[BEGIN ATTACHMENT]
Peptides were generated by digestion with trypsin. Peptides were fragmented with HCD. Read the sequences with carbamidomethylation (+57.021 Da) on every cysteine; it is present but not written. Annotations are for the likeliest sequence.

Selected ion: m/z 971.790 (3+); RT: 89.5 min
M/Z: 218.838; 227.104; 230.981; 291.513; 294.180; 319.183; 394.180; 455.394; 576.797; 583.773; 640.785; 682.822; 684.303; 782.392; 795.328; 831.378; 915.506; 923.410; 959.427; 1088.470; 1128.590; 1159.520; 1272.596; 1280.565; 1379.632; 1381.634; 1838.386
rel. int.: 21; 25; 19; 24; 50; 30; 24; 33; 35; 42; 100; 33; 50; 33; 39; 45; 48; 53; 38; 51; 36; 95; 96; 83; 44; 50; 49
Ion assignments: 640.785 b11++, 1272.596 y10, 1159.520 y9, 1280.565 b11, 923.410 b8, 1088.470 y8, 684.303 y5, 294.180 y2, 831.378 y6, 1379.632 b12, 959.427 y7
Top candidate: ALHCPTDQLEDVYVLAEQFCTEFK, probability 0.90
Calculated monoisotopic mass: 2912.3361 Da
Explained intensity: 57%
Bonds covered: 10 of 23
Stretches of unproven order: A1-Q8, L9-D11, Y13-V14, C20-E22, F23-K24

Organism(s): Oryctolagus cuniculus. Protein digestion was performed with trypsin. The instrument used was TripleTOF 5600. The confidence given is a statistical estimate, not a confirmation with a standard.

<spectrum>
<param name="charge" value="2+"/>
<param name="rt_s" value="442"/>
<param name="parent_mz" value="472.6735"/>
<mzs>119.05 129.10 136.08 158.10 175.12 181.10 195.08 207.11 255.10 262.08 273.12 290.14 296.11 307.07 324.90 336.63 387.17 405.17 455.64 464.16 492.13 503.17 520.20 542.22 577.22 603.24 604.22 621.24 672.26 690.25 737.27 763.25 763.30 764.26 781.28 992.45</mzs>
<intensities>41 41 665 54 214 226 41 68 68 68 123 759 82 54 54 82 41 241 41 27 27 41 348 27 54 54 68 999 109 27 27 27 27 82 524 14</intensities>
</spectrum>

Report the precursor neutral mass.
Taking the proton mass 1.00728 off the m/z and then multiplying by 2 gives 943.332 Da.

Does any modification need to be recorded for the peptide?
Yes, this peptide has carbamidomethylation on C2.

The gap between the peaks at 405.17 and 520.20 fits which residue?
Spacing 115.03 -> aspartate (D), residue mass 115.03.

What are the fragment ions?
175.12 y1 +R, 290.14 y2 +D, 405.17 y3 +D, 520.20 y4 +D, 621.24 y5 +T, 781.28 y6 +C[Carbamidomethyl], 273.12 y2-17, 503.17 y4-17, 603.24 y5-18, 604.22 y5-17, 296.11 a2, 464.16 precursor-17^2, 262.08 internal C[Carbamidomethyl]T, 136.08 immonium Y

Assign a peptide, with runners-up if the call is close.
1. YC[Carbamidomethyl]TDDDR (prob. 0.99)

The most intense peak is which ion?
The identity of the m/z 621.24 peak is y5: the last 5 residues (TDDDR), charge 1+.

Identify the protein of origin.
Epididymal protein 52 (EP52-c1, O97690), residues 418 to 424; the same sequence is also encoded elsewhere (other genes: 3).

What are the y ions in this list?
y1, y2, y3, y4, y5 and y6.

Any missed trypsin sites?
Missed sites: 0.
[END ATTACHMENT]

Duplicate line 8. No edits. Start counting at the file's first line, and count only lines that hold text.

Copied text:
Explained intensity: 57%